Prices of dry fruits jump
- - Many shopkeepers are found charging 25-30pc more - Traders attribute the hike to blockade
Nov 9, 2015-Prices of dry fruits have rocketed in the Kathmandu valley, making ‘Bhaimasala’ costlier this Tihar. While some traders attributed the price rise to low supply amid sudden rise in demand with the approach of the festival, others blamed wholesalers for the hike citing the rise in the transportation cost. Prices of dry fruits like cashew nuts, almonds and raisin have become costlier by Rs200-300 per kg.
Cashew nuts are being sold at Rs1,300-Rs1,400 per kg, up from Rs1, 100-Rs1,150 a month ago. Likewise, the price of almond has shot up Rs300-400 to Rs 1,600 per kg. The price of raisin has increased from Rs250-300 per kg to Rs500 and walnuts from Rs500 per kg to Rs700-900. Date, cardamom and fig have also become costlier by upto Rs200 per kg over the period.Chandika Regmi, a customer from Basundhara, who was seen buying various dry fruits at Makhangalli, Newroad, complained that almost all items for the Tihar festival have become expensive this year. Another customer Samita Pokharel from Balkhu also shared the same sentiment.
“Many shopkeepers have set their prices arbitrarily and the government is not monitoring the market,” she complained.
Ajayraj Acharya, a retailer at Thapathali, passed on the buck to the wholesalers who he claimed had marked up the rates by 25-30 percent. “A month ago, I had bought the cashew nuts at Rs1,150 per kg, but the wholesaler now charged me Rs1,400,” he said, adding that the wholesalers had hiked the prices citing the rise in the transportation cost. Acharya also blamed the cartelling by some wholesalers for the price hike.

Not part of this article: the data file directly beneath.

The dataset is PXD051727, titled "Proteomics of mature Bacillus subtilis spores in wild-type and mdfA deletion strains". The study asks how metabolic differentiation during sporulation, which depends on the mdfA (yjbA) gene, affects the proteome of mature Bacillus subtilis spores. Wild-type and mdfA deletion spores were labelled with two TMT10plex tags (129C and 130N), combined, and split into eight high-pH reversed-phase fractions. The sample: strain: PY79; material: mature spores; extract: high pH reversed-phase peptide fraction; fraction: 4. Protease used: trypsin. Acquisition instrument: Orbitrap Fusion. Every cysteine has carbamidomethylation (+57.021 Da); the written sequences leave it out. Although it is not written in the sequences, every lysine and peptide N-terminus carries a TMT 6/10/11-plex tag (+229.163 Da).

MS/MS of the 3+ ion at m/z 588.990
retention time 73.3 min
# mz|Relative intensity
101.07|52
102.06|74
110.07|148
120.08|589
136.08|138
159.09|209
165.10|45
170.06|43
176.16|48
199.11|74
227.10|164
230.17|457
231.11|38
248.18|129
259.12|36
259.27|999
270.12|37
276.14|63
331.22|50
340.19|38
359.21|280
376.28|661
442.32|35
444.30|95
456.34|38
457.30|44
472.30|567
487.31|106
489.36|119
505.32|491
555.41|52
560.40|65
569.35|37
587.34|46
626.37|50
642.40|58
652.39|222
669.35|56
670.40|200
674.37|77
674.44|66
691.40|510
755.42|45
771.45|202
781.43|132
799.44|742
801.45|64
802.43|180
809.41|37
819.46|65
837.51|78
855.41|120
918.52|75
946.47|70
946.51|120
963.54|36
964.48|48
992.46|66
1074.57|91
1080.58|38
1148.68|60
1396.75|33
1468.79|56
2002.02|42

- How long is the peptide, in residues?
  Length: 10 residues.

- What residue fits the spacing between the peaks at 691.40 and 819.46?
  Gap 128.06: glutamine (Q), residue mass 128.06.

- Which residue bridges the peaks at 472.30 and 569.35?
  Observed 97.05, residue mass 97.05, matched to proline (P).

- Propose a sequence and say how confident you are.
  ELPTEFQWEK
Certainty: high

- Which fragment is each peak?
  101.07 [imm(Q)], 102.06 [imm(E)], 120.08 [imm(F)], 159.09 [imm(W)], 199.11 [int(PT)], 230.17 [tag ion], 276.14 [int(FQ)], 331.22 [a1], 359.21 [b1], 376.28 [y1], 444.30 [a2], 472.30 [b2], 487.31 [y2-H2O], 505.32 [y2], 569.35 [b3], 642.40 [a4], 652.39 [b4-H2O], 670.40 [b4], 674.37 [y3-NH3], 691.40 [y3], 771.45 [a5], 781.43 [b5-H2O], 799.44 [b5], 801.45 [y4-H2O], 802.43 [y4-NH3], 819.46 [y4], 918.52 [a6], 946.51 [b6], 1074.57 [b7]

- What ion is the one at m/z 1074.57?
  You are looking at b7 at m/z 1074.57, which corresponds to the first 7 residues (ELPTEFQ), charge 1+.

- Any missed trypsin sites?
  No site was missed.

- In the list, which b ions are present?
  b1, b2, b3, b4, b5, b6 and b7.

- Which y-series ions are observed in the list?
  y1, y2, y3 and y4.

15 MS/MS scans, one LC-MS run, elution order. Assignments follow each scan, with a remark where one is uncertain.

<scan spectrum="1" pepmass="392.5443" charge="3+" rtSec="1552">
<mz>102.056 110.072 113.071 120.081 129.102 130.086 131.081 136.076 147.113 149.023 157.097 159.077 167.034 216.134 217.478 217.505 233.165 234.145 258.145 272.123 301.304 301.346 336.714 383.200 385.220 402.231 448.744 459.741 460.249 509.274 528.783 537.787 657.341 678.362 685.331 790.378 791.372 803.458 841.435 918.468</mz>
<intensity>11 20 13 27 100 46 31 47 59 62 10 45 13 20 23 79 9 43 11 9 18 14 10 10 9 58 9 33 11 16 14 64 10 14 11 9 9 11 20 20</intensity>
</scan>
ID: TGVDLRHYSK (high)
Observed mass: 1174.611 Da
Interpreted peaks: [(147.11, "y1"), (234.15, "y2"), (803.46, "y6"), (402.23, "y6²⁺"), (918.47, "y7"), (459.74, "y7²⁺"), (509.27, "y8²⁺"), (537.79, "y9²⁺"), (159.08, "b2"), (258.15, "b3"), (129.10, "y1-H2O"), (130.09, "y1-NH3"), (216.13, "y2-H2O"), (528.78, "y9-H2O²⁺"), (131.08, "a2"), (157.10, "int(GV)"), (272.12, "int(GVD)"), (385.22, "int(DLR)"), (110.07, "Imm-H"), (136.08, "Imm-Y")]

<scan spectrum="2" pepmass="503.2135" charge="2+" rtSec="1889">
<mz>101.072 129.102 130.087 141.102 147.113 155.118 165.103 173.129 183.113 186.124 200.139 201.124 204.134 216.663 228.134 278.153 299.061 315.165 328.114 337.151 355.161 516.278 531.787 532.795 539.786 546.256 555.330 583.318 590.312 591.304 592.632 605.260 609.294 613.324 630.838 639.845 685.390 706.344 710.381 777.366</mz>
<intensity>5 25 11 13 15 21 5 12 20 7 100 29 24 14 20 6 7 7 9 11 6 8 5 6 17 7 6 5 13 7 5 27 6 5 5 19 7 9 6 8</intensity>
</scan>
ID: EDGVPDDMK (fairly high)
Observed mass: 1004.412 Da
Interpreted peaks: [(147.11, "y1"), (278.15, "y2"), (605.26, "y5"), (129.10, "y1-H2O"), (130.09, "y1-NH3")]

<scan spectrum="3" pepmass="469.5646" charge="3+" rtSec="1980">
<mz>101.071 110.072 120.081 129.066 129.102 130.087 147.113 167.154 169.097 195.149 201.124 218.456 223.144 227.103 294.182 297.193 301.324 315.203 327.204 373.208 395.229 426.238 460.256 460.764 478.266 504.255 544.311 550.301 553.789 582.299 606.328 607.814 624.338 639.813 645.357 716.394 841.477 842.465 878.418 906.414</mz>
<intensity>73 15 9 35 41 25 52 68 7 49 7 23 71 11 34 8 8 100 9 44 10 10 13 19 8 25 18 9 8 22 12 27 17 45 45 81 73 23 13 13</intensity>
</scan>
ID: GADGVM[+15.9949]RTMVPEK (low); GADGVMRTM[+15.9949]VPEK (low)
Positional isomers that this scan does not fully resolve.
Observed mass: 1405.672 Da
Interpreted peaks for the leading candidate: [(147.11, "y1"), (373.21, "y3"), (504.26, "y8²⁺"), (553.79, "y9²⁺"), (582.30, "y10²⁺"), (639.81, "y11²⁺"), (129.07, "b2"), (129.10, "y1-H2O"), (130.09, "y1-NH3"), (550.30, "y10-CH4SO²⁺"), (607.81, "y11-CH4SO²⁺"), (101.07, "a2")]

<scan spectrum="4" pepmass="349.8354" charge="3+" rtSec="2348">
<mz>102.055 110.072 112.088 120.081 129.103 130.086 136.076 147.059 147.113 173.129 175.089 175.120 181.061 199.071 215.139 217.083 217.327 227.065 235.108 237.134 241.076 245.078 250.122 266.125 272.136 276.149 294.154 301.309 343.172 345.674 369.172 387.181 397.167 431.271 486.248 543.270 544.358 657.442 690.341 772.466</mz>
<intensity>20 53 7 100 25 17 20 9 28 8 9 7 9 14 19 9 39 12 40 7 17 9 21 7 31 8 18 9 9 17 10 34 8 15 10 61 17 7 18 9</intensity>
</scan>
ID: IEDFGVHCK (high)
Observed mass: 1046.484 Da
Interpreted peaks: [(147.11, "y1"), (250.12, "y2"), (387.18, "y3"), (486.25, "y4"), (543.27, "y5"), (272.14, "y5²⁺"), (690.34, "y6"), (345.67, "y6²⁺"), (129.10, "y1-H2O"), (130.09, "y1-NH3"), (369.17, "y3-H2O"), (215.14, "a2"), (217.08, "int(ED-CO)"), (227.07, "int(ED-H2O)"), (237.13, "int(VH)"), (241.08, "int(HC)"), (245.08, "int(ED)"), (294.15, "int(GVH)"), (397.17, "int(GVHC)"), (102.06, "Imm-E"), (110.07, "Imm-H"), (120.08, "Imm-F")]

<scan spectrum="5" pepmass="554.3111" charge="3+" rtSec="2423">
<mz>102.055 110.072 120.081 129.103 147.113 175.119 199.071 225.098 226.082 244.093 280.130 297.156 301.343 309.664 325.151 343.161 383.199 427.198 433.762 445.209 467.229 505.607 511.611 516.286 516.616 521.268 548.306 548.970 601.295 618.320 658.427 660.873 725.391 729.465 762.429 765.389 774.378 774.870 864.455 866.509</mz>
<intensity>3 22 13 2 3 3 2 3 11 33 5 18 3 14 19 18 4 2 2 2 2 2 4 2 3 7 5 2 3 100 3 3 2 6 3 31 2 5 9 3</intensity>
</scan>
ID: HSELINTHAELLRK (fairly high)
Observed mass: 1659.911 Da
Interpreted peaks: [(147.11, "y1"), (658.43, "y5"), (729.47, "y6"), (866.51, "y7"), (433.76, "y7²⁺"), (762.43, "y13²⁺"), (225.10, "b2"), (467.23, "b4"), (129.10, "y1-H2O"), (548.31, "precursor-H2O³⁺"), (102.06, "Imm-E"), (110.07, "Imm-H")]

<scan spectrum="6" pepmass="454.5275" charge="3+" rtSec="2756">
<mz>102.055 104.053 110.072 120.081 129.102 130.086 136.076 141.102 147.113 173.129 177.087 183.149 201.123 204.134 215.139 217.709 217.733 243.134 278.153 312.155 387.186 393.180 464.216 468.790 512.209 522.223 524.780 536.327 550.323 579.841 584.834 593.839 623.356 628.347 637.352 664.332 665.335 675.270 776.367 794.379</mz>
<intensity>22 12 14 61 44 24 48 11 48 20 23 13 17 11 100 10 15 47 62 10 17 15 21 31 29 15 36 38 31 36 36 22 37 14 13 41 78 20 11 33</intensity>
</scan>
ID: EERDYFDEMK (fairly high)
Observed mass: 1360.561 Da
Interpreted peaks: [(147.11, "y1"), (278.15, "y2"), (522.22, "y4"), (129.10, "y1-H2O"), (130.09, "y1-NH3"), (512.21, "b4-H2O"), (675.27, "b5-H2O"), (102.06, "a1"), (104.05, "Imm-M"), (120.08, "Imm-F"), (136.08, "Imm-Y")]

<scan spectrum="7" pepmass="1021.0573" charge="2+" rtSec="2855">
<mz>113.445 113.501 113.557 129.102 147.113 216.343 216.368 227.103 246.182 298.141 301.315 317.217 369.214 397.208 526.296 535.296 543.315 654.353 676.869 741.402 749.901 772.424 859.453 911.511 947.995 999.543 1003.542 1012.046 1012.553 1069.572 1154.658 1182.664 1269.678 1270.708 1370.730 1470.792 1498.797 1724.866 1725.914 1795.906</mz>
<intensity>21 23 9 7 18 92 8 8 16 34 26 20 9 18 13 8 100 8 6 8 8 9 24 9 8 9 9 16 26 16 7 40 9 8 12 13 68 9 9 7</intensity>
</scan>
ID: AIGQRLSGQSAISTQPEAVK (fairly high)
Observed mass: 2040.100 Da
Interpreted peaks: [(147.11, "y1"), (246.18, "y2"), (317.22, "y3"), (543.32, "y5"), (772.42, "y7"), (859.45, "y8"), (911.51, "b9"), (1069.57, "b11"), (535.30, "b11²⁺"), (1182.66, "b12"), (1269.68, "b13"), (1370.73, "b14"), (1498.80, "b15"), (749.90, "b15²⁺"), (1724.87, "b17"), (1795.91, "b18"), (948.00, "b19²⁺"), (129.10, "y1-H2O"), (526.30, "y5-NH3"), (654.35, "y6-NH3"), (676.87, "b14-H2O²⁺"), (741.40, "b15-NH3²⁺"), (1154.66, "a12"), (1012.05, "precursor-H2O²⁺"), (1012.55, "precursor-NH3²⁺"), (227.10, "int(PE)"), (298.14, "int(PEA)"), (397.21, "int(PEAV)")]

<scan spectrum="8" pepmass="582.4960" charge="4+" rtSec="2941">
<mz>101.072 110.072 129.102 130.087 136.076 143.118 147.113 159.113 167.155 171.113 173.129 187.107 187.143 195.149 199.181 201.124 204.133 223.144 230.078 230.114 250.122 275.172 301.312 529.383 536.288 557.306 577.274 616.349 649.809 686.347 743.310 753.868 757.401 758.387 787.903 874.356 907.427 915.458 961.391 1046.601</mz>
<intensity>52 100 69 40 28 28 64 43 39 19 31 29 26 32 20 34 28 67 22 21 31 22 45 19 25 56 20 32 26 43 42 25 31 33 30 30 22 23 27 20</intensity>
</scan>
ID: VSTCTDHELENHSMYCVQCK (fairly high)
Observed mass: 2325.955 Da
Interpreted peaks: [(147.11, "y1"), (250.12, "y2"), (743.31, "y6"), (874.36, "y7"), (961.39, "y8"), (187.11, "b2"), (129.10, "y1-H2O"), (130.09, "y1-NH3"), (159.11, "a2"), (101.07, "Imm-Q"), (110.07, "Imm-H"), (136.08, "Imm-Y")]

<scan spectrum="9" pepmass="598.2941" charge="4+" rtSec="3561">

According to traders, most of the dry fruits are imported from countries like India, Pakistan, Afghanistan, Iran, Indonesia, the United States and Brazil, among others. “This time around, traders have been facing difficulty in supply. Some items have been stranded at border points, while a few trucks arrived here through the Bhairahawa customs point by paying higher transportation cost,” said Devendra Bhakta Shrestha, secretary of the Nepal Chamber of Commerce. Shrestha said
that transporters have hiked the cargo fares by three-four times compared to normal times.
“Transporters, who lament they have to buy diesel at much higher cost in the black market, are not supplying the goods at the previous rates,” said Shrestha, adding that the wholesalers also have no other option but to jack up the price to cover the cost overruns.
According to Shrestha, many truck loads of walnuts are still stranded at many border points. But he said they had urged the traders to sell the dry fruits at lower profit margins.
Bicky Rouniyar, a dry fruits trader at Makhangalli, said, “We are having difficulty in the supply, but we are selling whatever items we have in stocks while keeping profit margins at minimum.”
Published: 09-11-2015 08:56